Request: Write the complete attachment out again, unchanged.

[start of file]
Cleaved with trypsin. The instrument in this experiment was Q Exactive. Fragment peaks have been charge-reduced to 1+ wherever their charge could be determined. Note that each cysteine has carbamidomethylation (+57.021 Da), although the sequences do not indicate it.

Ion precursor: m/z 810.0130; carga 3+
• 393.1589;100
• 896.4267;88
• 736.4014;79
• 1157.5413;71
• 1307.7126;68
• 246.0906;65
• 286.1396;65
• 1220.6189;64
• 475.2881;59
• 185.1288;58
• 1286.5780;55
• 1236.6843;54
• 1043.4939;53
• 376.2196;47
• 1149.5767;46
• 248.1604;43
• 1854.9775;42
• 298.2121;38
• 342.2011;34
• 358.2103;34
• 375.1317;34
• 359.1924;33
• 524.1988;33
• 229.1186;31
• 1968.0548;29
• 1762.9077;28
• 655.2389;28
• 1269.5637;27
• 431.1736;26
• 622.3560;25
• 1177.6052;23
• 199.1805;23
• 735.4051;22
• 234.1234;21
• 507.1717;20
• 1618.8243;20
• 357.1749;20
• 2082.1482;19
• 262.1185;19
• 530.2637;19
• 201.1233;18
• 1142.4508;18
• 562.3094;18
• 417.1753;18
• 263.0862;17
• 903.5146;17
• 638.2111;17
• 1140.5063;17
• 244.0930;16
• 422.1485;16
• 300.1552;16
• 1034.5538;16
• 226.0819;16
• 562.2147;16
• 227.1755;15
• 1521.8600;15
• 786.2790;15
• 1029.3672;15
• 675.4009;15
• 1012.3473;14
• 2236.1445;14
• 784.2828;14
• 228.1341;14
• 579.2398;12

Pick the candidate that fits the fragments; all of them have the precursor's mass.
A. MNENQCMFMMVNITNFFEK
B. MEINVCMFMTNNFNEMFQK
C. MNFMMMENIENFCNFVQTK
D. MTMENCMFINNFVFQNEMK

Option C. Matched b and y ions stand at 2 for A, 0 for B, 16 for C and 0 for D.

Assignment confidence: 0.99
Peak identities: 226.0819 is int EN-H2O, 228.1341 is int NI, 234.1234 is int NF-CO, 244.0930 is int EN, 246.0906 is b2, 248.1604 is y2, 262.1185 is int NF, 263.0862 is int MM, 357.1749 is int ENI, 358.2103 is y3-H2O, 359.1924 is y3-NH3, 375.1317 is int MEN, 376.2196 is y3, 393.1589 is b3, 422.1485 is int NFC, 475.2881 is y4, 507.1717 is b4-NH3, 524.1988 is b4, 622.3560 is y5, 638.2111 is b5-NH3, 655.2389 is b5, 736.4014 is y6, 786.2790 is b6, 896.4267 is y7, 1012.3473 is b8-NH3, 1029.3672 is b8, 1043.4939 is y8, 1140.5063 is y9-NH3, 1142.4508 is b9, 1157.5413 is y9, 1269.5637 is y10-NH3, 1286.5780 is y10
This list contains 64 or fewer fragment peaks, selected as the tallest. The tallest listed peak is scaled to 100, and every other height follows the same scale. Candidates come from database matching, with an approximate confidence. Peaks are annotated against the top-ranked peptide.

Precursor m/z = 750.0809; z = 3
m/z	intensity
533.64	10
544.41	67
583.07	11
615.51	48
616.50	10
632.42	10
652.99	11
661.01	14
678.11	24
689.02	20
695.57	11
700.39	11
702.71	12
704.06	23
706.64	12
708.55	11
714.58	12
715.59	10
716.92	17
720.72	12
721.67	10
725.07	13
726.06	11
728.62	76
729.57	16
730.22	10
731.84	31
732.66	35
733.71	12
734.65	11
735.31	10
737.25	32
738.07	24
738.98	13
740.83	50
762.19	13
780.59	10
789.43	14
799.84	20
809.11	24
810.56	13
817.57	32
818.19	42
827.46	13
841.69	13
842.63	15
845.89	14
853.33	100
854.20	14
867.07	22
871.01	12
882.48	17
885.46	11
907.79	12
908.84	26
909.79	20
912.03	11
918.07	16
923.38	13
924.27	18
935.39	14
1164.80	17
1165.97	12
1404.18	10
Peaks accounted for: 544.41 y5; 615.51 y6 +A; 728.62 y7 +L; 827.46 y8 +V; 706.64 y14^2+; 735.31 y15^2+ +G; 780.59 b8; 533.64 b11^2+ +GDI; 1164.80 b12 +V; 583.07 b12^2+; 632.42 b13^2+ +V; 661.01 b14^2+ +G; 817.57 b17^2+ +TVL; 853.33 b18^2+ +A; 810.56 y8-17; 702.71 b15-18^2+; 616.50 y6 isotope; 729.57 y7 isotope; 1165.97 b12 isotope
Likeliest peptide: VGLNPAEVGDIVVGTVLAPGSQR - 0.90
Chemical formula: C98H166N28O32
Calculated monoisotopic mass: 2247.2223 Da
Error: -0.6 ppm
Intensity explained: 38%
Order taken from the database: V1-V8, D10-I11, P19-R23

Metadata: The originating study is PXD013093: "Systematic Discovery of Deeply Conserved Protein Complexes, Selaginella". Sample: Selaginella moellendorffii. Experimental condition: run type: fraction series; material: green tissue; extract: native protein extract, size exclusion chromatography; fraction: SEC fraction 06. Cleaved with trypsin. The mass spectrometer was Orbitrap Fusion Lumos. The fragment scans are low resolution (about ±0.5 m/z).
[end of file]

Cleaved with trypsin. The instrument in this experiment was Q Exactive. Fragment peaks have been charge-reduced to 1+ wherever their charge could be determined. Note that each cysteine has carbamidomethylation (+57.021 Da), although the sequences do not indicate it.

Ion precursor: m/z 810.0130; carga 3+
• 393.1589;100
• 896.4267;88
• 736.4014;79
• 1157.5413;71
• 1307.7126;68
• 246.0906;65
• 286.1396;65
• 1220.6189;64
• 475.2881;59
• 185.1288;58
• 1286.5780;55
• 1236.6843;54
• 1043.4939;53
• 376.2196;47
• 1149.5767;46
• 248.1604;43
• 1854.9775;42
• 298.2121;38
• 342.2011;34
• 358.2103;34
• 375.1317;34
• 359.1924;33
• 524.1988;33
• 229.1186;31
• 1968.0548;29
• 1762.9077;28
• 655.2389;28
• 1269.5637;27
• 431.1736;26
• 622.3560;25
• 1177.6052;23
• 199.1805;23
• 735.4051;22
• 234.1234;21
• 507.1717;20
• 1618.8243;20
• 357.1749;20
• 2082.1482;19
• 262.1185;19
• 530.2637;19
• 201.1233;18
• 1142.4508;18
• 562.3094;18
• 417.1753;18
• 263.0862;17
• 903.5146;17
• 638.2111;17
• 1140.5063;17
• 244.0930;16
• 422.1485;16
• 300.1552;16
• 1034.5538;16
• 226.0819;16
• 562.2147;16
• 227.1755;15
• 1521.8600;15
• 786.2790;15
• 1029.3672;15
• 675.4009;15
• 1012.3473;14
• 2236.1445;14
• 784.2828;14
• 228.1341;14
• 579.2398;12

Pick the candidate that fits the fragments; all of them have the precursor's mass.
A. MNENQCMFMMVNITNFFEK
B. MEINVCMFMTNNFNEMFQK
C. MNFMMMENIENFCNFVQTK
D. MTMENCMFINNFVFQNEMK

Option C. Matched b and y ions stand at 2 for A, 0 for B, 16 for C and 0 for D.

Assignment confidence: 0.99
Peak identities: 226.0819 is int EN-H2O, 228.1341 is int NI, 234.1234 is int NF-CO, 244.0930 is int EN, 246.0906 is b2, 248.1604 is y2, 262.1185 is int NF, 263.0862 is int MM, 357.1749 is int ENI, 358.2103 is y3-H2O, 359.1924 is y3-NH3, 375.1317 is int MEN, 376.2196 is y3, 393.1589 is b3, 422.1485 is int NFC, 475.2881 is y4, 507.1717 is b4-NH3, 524.1988 is b4, 622.3560 is y5, 638.2111 is b5-NH3, 655.2389 is b5, 736.4014 is y6, 786.2790 is b6, 896.4267 is y7, 1012.3473 is b8-NH3, 1029.3672 is b8, 1043.4939 is y8, 1140.5063 is y9-NH3, 1142.4508 is b9, 1157.5413 is y9, 1269.5637 is y10-NH3, 1286.5780 is y10
This list contains 64 or fewer fragment peaks, selected as the tallest. The tallest listed peak is scaled to 100, and every other height follows the same scale. Candidates come from database matching, with an approximate confidence. Peaks are annotated against the top-ranked peptide.

Precursor m/z = 750.0809; z = 3
m/z	intensity
533.64	10
544.41	67
583.07	11
615.51	48
616.50	10
632.42	10
652.99	11
661.01	14
678.11	24
689.02	20
695.57	11
700.39	11
702.71	12
704.06	23
706.64	12
708.55	11
714.58	12
715.59	10
716.92	17
720.72	12
721.67	10
725.07	13
726.06	11
728.62	76
729.57	16
730.22	10
731.84	31
732.66	35
733.71	12
734.65	11
735.31	10
737.25	32
738.07	24
738.98	13
740.83	50
762.19	13
780.59	10
789.43	14
799.84	20
809.11	24
810.56	13
817.57	32
818.19	42
827.46	13
841.69	13
842.63	15
845.89	14
853.33	100
854.20	14
867.07	22
871.01	12
882.48	17
885.46	11
907.79	12
908.84	26
909.79	20
912.03	11
918.07	16
923.38	13
924.27	18
935.39	14
1164.80	17
1165.97	12
1404.18	10
Peaks accounted for: 544.41 y5; 615.51 y6 +A; 728.62 y7 +L; 827.46 y8 +V; 706.64 y14^2+; 735.31 y15^2+ +G; 780.59 b8; 533.64 b11^2+ +GDI; 1164.80 b12 +V; 583.07 b12^2+; 632.42 b13^2+ +V; 661.01 b14^2+ +G; 817.57 b17^2+ +TVL; 853.33 b18^2+ +A; 810.56 y8-17; 702.71 b15-18^2+; 616.50 y6 isotope; 729.57 y7 isotope; 1165.97 b12 isotope
Likeliest peptide: VGLNPAEVGDIVVGTVLAPGSQR - 0.90
Chemical formula: C98H166N28O32
Calculated monoisotopic mass: 2247.2223 Da
Error: -0.6 ppm
Intensity explained: 38%
Order taken from the database: V1-V8, D10-I11, P19-R23

Metadata: The originating study is PXD013093: "Systematic Discovery of Deeply Conserved Protein Complexes, Selaginella". Sample: Selaginella moellendorffii. Experimental condition: run type: fraction series; material: green tissue; extract: native protein extract, size exclusion chromatography; fraction: SEC fraction 06. Cleaved with trypsin. The mass spectrometer was Orbitrap Fusion Lumos. The fragment scans are low resolution (about ±0.5 m/z).